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(153) Fjólublár

Jesus is heavy, like a ball and chain. “Don’t lay your Jesus trip on me,” says the hippy, as he reclines on his caftan rug. It’s okay—I’ve taken off the ball and chain, I give you permission to be light like Buddha (you can feel the mark on your ankle where Christ was). It’s fun to move about without the Jesus-ball-and-chain. We mostly do today—although I always include Jesus, if you shut him out you’re dominated by him more than ever; so I say—I have removed my Jesus ball-and-chain and invited him back in.

The Christian comes to you and he says, “Here is the Bible.” I take the Bible and say, “There is a tear on the first page.” The Christian says, “Oh, we can get a new copy, but I want to tell you the Good News—it’s still in there.” I say, “But there’s a tear on the first page of your holy book—you say you want to talk about religion, but I think you want to talk about something else.”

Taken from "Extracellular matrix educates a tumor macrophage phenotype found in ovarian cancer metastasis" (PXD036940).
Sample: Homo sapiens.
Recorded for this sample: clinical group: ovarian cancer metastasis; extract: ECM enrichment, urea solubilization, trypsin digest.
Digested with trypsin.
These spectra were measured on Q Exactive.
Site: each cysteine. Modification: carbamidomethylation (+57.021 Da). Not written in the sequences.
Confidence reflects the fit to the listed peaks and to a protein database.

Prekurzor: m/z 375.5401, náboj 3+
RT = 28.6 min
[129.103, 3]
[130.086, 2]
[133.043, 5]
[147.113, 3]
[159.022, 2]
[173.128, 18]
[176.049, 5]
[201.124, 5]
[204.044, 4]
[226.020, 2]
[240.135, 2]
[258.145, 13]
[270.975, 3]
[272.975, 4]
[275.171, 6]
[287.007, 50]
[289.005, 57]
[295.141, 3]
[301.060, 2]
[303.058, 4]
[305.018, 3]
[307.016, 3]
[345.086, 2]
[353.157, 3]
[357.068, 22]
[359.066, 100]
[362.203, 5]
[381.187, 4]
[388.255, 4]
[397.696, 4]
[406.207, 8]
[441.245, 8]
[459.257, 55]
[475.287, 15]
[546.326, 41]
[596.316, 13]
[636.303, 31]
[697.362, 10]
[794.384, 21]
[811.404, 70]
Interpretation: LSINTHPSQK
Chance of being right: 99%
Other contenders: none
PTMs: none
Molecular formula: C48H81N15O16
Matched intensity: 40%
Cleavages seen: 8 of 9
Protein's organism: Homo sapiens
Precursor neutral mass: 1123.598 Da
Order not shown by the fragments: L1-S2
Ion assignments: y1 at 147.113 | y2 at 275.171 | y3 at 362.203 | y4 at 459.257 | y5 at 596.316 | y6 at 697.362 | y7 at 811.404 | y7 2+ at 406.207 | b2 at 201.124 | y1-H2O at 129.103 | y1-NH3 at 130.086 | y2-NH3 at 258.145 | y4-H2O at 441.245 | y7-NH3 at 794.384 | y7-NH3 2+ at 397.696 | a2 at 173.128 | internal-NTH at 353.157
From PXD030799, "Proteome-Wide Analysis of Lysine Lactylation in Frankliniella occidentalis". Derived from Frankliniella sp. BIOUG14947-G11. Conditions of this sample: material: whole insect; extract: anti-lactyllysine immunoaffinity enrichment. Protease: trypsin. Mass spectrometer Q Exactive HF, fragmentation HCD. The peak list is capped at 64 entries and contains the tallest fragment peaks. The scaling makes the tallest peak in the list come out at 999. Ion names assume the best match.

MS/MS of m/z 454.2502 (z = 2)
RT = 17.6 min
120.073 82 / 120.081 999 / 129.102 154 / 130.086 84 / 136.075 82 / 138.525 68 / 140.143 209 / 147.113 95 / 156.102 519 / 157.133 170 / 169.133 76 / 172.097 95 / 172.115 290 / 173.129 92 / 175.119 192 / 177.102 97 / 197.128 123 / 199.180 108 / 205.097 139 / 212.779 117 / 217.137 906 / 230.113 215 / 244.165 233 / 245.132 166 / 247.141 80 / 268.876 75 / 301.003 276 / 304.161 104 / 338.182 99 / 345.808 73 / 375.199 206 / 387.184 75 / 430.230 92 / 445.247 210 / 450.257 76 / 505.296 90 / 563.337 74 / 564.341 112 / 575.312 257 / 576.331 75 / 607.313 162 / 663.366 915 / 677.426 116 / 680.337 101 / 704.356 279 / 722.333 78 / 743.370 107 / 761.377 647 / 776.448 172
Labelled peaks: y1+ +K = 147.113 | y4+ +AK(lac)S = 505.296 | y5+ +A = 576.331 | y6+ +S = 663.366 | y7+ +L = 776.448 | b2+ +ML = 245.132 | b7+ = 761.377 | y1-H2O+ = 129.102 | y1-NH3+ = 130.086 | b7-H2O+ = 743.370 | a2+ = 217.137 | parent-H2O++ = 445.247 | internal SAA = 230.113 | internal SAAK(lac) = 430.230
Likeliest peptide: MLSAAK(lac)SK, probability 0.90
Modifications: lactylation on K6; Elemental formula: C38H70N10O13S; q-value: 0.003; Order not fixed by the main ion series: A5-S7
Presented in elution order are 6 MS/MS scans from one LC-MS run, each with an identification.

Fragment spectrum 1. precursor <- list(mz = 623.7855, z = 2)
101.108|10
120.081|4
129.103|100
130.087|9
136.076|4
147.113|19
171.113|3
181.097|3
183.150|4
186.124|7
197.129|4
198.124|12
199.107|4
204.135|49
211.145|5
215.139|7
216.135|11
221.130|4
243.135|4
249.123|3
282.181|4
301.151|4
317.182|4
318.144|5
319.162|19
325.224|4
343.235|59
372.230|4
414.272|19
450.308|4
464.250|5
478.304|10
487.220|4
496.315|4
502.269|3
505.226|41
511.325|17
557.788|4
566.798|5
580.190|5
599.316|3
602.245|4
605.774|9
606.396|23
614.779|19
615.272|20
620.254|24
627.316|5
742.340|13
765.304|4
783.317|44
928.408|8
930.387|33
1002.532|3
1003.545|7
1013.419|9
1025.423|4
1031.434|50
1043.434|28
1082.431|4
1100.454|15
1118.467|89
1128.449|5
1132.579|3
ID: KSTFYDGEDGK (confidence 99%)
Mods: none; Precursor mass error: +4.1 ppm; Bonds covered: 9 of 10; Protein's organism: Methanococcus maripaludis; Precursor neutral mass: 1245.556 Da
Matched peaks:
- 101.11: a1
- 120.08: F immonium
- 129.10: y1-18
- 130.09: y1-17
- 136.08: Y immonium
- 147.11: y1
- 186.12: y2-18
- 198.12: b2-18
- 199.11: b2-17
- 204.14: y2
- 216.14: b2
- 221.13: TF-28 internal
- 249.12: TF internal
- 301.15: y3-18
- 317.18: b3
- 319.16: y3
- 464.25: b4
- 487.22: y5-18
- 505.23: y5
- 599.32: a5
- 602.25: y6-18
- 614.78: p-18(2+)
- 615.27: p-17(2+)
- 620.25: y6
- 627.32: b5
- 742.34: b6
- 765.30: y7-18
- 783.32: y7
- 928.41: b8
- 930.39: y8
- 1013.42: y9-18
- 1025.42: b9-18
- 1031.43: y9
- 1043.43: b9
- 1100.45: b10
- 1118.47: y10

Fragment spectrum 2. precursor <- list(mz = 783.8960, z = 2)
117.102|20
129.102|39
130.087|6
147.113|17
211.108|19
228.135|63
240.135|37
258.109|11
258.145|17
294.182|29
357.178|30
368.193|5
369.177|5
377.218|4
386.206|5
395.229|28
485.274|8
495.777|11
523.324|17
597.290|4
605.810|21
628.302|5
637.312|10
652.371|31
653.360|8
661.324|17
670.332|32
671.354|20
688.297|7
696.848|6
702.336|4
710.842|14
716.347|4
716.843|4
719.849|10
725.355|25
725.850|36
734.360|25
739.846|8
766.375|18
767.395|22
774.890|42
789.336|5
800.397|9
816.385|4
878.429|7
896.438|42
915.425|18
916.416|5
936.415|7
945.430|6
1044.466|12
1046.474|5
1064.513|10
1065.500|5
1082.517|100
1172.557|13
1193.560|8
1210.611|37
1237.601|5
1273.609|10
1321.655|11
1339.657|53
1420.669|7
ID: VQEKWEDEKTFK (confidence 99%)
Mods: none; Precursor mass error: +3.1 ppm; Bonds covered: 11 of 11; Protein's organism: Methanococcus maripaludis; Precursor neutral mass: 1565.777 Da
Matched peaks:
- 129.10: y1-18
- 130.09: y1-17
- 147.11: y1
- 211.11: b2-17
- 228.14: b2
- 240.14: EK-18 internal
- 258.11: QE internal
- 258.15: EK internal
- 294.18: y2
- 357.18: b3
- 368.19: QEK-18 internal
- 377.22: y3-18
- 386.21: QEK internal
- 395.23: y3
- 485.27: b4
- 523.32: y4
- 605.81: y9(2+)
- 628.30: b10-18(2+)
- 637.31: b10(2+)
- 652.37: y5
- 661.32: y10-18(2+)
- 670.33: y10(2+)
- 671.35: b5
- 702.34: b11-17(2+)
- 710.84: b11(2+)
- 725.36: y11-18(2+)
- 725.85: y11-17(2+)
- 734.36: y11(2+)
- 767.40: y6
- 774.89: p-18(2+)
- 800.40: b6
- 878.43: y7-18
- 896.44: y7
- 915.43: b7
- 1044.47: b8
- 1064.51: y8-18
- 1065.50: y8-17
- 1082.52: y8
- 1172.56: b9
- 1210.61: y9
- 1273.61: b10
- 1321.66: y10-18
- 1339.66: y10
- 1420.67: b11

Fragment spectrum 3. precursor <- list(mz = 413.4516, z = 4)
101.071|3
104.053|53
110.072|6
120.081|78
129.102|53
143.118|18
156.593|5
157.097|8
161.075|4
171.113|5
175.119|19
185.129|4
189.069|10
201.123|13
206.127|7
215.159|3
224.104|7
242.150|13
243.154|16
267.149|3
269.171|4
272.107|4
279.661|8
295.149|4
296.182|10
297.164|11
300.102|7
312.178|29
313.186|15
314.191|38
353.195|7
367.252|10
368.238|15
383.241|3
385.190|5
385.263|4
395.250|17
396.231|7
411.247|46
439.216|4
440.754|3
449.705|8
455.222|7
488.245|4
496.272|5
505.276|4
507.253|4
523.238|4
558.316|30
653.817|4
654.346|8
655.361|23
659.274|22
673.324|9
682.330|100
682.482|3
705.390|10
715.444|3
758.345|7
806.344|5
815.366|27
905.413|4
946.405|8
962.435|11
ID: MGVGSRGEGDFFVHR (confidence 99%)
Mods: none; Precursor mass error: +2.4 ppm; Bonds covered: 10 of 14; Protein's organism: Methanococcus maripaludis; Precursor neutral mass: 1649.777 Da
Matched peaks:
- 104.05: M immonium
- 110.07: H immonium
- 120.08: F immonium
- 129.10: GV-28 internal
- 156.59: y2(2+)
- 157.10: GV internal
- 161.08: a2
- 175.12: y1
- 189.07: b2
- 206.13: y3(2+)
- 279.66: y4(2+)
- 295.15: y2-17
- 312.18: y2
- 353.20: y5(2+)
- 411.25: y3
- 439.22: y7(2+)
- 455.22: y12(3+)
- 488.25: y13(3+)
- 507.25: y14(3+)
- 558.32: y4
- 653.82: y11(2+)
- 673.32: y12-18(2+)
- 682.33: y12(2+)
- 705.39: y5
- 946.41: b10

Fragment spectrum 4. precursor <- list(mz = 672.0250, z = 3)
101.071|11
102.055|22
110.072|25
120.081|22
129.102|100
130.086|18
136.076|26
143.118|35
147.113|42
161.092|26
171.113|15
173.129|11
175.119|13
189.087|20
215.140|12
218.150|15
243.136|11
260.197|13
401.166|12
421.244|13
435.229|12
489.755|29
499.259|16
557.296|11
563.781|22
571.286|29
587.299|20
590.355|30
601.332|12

Belief is the enemy. I don’t believe in anything. Q: “Is to not believe in anything a belief?” No, it is not atheism or agnosticism—those are beliefs, beliefs there is nothing or beliefs there is no way to know. This is a technique, not a belief—it kills belief. Christians and Muslims are heavy because they are fanatics; they are like the Marxists—it’s the Jewish way you see, from which they derive so much. A heavy meal. It’s not really about religion, it’s about the power and the pride. That’s why you’ll find a Christian smacking another man’s head on the floor and you’ll say, “But it’s not Christian!” And he’ll say: “It’s all predestined, I accepted Christ and now I’m saved—it’s not salvation by works, whatever I do I’m damned or saved.” That is a great belief, Calvin—it’s so great, Jesus needn’t have bothered to come after all. Kill belief.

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